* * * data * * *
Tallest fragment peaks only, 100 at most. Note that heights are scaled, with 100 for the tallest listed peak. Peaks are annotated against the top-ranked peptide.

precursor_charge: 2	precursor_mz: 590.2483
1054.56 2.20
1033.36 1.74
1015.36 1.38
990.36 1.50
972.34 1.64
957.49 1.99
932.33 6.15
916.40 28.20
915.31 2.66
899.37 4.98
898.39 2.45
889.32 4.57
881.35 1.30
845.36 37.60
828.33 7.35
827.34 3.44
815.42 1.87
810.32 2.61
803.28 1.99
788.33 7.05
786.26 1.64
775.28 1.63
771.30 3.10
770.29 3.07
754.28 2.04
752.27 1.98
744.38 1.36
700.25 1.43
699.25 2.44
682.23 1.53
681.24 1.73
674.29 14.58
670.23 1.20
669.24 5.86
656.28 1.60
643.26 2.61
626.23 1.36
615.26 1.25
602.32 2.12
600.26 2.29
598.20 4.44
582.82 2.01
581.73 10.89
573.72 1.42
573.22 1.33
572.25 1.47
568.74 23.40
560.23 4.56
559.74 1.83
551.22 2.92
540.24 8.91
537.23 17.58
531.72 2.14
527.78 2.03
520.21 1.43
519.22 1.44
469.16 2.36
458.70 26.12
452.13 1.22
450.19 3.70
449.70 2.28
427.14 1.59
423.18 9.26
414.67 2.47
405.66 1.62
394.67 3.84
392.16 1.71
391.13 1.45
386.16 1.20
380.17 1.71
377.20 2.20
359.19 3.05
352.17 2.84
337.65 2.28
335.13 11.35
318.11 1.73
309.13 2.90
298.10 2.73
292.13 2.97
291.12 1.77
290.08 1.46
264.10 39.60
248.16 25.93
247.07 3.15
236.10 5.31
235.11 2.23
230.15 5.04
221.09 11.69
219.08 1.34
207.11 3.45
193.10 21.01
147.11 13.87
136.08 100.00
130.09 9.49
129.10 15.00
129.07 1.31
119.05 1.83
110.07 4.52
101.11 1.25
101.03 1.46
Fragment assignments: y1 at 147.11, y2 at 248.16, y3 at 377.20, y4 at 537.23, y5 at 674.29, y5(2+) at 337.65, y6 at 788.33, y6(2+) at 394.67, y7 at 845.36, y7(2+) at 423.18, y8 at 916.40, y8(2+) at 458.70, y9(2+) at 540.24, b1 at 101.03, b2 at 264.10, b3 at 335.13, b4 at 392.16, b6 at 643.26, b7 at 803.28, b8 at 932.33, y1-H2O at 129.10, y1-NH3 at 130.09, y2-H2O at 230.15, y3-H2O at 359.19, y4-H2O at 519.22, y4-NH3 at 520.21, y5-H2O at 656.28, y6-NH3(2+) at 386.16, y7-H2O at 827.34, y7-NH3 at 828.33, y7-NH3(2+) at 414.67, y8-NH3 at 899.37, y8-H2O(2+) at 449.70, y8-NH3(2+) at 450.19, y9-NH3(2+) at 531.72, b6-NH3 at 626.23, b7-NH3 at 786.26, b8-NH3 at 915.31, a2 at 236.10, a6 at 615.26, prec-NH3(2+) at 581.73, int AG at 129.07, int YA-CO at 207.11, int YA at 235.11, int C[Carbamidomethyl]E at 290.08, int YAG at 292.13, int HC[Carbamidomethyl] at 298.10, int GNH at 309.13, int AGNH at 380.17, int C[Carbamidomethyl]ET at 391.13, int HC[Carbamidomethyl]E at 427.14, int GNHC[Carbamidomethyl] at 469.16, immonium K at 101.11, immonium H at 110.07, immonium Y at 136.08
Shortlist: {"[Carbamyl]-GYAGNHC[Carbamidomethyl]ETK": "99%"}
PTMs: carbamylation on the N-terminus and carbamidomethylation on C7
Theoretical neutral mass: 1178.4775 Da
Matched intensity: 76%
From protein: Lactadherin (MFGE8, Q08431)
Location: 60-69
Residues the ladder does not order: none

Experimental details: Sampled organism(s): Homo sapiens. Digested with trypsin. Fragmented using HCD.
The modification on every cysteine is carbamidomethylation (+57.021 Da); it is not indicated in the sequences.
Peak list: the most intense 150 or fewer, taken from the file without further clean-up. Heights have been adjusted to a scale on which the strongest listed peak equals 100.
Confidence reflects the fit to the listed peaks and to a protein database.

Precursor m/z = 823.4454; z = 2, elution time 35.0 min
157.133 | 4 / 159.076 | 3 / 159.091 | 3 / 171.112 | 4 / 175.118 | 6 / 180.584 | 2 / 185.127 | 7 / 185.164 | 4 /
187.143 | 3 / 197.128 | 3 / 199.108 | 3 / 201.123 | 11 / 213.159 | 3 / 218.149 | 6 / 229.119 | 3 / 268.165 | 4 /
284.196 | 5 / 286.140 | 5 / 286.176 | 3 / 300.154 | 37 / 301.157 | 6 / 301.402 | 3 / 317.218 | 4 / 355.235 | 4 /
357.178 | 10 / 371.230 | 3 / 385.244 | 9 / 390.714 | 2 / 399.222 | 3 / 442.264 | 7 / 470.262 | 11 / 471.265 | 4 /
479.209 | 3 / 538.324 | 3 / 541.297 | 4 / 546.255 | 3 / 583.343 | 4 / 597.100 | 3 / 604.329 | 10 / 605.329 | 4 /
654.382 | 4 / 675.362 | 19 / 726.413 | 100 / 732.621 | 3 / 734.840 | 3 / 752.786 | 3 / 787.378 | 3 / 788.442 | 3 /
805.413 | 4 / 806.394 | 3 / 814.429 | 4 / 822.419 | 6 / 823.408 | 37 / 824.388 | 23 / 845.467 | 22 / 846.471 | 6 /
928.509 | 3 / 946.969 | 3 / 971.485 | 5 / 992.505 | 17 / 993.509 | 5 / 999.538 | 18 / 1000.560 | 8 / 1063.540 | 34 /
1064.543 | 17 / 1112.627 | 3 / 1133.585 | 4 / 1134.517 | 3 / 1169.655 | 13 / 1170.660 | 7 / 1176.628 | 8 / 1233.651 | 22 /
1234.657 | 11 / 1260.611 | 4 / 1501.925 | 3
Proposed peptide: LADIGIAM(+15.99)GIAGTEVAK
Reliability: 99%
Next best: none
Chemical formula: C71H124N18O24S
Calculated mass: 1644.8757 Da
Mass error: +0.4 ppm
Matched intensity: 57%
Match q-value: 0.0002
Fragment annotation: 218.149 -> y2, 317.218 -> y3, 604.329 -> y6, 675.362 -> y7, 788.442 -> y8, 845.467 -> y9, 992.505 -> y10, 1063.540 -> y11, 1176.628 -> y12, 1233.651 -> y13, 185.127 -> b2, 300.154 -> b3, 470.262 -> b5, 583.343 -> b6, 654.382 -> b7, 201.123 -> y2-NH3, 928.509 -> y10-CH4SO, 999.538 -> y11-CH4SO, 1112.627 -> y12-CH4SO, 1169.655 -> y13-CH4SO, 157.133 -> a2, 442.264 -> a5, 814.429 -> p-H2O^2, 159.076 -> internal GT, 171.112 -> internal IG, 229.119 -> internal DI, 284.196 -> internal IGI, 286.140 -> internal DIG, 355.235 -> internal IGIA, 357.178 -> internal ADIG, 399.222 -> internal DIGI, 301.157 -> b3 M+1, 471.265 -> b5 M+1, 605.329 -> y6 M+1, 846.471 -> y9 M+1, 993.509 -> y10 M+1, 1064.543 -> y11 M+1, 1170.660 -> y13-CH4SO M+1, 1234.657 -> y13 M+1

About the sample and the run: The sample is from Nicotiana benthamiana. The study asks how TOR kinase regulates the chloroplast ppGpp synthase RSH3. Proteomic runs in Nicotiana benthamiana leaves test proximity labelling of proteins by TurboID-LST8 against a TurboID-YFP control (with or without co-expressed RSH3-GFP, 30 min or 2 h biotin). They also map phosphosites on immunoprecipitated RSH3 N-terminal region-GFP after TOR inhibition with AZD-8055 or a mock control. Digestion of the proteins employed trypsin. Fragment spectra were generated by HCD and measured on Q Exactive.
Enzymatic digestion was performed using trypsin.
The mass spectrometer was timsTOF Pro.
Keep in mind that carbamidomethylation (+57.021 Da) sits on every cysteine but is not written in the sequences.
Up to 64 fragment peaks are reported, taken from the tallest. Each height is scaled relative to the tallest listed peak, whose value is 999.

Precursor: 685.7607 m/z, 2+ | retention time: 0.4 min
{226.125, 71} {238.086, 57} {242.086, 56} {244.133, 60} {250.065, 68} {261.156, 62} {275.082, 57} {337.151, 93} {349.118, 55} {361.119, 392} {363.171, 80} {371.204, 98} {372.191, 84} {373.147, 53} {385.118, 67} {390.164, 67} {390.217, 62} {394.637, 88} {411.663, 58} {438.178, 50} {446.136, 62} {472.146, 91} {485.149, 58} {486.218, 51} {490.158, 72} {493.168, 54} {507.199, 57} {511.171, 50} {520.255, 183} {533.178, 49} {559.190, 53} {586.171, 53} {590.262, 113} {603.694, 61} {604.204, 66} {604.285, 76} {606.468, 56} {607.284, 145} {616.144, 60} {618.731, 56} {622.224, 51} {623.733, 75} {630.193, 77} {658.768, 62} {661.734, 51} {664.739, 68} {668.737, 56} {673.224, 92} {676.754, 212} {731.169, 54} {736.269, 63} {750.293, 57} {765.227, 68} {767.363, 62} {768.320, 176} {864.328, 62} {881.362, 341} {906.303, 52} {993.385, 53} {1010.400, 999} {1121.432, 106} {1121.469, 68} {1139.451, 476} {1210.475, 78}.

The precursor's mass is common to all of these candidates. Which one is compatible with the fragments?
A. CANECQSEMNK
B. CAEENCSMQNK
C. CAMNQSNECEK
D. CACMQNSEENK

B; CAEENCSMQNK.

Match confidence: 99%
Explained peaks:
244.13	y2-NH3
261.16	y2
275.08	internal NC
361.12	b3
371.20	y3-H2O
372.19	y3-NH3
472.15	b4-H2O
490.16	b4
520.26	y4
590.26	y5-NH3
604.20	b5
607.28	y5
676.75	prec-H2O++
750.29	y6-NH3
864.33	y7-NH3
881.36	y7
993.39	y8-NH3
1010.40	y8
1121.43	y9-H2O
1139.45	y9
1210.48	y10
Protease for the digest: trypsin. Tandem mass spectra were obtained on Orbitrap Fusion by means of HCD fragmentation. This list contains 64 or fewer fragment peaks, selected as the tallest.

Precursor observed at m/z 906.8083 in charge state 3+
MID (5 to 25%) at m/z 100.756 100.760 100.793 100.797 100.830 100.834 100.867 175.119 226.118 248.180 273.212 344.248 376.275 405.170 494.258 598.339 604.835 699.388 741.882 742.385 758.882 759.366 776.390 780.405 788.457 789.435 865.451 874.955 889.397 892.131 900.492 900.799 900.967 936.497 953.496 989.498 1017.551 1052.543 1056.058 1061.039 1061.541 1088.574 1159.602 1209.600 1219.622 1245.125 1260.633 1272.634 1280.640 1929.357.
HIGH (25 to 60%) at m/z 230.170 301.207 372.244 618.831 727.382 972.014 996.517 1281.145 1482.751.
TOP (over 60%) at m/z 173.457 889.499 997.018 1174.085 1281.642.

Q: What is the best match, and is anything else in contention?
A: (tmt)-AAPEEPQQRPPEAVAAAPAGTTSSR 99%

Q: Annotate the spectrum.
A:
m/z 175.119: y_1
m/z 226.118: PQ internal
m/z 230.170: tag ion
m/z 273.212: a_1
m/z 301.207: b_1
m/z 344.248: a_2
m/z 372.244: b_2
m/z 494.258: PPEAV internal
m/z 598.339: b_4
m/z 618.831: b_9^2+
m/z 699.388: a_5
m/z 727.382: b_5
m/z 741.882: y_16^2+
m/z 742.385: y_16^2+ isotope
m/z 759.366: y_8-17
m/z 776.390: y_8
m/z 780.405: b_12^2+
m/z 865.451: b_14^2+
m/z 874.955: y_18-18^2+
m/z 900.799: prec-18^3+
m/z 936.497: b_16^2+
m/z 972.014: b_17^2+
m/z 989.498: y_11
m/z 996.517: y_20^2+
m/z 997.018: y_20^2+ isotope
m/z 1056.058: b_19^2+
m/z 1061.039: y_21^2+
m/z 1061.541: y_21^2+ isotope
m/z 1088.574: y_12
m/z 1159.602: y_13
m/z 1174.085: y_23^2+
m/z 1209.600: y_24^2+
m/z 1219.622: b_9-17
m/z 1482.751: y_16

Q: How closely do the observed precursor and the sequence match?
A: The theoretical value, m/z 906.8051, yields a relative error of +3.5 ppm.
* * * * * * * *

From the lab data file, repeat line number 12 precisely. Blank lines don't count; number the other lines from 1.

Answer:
899.37 4.98